Florida Manatees at the beach. Image credit: Fish and Wildlife Conservation Commission, Tom Reinert, Via National Geographic
While the sight of nearby excrement on the beach generally causes a visceral revulsion, the possibility of other people stepping in it is fascinating. Manatees being an endangered species, news of a Florida beach closure from their washed up endangered feces, is presented for your reading pleasure, and also as demonstration that Florida manatee populations have recently increased - Nature's Way of telling us something's right, perhaps?Or just a hydrodymanic coincidence? UPI carried the story:
Workers at Humiston Park Beach along Vero Beach spent hours cleaning up the mess Thursday after the Indian River County Environmental Health Department identified it as manatee waste, TC.Palm.com reported. The workers buried the waste several feet beneath the sand.T.C Palm has the real money quote:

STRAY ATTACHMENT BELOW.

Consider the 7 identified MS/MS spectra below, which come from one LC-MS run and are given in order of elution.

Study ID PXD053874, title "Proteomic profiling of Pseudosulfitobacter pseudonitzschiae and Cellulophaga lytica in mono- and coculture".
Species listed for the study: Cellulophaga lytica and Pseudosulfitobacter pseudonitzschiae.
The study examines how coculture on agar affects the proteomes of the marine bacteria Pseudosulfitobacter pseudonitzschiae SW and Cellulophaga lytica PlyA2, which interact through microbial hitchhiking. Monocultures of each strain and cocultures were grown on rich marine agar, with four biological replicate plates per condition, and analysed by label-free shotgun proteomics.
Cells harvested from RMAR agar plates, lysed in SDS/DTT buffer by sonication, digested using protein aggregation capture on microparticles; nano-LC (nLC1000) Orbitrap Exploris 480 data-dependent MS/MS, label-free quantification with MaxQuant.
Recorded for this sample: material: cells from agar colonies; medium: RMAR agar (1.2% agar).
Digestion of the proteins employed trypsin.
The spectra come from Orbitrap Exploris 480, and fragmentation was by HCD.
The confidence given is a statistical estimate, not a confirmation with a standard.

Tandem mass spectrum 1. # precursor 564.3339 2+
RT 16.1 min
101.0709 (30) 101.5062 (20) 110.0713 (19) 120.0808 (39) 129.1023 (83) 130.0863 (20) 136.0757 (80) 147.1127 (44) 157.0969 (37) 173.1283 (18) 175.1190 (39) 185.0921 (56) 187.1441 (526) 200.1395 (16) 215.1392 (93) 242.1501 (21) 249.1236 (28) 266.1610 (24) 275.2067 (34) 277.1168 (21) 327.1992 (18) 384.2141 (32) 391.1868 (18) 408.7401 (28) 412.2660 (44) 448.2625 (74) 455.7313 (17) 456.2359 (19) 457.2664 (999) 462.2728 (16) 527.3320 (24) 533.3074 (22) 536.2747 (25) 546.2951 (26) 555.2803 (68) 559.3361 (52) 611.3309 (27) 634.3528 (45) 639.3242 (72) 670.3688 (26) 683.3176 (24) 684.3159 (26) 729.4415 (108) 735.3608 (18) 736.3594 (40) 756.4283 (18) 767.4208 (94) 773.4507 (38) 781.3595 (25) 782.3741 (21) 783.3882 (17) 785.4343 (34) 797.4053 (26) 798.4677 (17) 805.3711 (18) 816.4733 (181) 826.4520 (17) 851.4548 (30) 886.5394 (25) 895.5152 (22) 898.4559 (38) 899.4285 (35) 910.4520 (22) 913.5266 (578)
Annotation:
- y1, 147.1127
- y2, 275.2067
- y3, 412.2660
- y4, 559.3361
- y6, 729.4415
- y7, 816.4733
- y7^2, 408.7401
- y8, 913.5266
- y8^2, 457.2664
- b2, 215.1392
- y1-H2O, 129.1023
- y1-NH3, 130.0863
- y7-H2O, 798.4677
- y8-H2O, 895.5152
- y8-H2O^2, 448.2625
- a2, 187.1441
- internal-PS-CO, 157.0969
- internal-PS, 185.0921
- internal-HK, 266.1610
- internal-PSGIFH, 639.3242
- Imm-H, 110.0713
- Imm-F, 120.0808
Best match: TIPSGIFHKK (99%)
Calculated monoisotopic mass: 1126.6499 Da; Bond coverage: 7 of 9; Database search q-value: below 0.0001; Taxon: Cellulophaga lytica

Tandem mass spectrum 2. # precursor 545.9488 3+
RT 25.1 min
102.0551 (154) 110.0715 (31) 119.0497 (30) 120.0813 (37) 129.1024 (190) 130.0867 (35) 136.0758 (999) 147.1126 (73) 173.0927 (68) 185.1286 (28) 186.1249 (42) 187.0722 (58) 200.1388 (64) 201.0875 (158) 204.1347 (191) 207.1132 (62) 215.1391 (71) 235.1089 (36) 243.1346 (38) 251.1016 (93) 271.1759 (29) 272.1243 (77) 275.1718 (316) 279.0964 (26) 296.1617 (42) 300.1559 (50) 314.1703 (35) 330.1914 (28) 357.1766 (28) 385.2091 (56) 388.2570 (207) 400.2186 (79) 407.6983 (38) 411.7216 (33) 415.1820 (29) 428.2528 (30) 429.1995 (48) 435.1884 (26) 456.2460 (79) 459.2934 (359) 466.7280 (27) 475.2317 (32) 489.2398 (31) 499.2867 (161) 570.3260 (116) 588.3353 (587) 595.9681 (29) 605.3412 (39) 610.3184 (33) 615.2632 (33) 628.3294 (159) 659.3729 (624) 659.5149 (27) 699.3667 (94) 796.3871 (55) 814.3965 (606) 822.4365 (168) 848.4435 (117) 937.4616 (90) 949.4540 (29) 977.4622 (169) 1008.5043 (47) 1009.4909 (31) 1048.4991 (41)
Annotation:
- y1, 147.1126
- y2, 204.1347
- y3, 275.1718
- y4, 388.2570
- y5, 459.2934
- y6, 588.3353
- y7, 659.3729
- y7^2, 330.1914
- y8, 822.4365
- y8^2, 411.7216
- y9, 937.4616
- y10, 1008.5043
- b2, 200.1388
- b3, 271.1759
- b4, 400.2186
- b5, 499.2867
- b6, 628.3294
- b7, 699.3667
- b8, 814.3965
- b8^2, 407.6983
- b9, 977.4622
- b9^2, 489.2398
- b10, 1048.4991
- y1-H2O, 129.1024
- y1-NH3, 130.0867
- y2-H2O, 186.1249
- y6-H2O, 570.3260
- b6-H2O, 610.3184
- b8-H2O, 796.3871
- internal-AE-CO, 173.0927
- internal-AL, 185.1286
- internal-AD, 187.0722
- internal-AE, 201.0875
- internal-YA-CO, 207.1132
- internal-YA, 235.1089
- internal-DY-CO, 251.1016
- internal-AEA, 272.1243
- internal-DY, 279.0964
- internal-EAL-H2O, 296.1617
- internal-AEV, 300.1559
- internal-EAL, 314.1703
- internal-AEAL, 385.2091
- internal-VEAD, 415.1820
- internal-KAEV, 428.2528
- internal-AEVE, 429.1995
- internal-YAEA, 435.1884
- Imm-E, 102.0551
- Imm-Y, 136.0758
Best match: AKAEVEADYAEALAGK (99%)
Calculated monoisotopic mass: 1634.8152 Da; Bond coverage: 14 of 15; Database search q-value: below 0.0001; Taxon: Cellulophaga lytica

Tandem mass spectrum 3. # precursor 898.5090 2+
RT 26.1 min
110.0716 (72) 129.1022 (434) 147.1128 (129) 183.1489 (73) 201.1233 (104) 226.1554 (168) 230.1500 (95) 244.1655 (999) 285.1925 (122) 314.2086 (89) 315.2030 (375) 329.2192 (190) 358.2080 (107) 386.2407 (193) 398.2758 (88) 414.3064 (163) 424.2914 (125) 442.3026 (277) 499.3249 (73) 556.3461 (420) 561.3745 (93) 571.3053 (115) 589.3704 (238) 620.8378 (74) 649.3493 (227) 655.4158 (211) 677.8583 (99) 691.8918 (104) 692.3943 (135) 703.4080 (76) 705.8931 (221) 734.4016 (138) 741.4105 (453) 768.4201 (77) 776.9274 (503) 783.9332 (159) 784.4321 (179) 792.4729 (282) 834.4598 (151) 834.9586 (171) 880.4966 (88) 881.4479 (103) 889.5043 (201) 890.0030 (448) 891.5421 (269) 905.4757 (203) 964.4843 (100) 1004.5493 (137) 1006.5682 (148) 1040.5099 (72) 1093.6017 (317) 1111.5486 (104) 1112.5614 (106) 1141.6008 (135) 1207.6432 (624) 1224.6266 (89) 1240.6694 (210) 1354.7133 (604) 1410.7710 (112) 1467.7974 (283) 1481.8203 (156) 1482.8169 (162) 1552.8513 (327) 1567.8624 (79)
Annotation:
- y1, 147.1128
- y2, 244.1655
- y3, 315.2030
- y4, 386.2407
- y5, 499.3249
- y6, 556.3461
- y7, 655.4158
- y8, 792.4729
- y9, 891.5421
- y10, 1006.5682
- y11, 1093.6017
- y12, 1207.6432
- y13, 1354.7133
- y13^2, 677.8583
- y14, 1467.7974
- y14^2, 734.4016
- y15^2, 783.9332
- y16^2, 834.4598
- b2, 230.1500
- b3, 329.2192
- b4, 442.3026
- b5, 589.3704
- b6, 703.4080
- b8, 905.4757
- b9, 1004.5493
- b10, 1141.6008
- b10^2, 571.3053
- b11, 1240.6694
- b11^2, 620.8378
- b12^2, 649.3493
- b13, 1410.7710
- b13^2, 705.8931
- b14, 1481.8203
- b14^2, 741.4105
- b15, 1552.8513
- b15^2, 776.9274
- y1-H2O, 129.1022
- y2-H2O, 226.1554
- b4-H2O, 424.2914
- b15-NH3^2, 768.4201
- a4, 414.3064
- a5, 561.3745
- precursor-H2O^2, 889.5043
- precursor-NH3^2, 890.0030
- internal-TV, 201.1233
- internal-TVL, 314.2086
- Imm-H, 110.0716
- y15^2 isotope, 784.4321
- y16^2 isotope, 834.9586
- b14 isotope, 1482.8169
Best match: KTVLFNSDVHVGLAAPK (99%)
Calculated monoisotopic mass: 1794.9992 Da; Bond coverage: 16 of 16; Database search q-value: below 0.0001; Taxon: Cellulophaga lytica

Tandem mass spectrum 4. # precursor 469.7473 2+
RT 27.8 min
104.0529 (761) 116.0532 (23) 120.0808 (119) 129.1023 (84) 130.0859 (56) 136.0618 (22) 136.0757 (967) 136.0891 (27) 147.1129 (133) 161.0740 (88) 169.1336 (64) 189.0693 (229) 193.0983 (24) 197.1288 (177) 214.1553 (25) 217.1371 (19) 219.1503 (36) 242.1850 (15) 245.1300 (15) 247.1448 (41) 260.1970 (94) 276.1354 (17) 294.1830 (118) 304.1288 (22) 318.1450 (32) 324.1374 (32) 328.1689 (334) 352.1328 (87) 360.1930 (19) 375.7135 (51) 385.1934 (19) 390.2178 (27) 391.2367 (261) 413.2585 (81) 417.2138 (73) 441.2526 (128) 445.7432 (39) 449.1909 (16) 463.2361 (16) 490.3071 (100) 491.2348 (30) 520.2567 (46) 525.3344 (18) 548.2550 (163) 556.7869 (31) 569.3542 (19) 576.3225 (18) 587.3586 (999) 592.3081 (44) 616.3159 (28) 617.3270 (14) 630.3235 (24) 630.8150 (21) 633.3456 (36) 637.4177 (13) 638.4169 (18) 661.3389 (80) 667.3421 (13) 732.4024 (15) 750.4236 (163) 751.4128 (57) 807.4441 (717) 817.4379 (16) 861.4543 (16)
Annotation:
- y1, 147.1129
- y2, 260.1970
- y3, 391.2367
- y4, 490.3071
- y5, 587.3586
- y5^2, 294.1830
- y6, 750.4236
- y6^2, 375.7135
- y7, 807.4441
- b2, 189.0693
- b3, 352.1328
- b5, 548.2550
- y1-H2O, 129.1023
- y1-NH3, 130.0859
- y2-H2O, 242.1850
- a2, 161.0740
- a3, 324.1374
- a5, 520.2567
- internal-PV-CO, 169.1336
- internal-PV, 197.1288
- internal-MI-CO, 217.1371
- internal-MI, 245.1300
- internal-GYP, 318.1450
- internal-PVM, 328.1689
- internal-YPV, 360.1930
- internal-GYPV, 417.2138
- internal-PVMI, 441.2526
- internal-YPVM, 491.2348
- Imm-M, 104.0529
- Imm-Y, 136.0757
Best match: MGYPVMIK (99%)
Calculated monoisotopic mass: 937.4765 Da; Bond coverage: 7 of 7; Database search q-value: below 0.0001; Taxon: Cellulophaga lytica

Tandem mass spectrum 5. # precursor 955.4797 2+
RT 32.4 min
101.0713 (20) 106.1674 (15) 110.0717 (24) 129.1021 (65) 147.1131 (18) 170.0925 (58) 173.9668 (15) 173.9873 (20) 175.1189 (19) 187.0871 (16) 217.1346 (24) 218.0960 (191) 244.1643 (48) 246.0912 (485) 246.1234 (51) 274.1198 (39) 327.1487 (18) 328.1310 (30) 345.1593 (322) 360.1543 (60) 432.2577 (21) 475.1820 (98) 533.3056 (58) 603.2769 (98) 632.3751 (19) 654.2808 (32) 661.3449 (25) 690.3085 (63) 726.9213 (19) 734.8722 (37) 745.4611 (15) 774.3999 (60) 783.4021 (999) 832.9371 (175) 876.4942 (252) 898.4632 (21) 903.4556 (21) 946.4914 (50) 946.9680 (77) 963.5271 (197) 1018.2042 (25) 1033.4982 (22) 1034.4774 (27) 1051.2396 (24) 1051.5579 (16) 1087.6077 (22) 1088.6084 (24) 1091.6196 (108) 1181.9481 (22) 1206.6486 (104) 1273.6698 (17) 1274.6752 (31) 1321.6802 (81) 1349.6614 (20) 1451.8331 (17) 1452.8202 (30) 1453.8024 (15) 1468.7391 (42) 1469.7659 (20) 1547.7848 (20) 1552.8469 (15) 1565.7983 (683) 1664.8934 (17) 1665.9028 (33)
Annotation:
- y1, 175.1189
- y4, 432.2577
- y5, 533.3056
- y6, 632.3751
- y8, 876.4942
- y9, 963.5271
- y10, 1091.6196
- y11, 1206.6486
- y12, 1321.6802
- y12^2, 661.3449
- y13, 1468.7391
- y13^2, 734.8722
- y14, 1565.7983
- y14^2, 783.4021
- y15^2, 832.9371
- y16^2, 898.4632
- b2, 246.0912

"I've never seen anything like it, and I've lived along beaches all my life," said Bill Becker, who goes to Humiston several times a week. "It was disgusting, but mystifying. It looked like Great Dane poop all along the beach."
"We did a feel and smell test, and based on the description we gave to Florida Fish and Wildlife, they told us it was manatee droppings," environmental health specialist Charles Vogt said. "I've never followed a manatee closely enough to know otherwise."
More manatee posts.
Helping the Manatees Help Themselves
Dolphins and Whales 3D: An Unforgettable Experience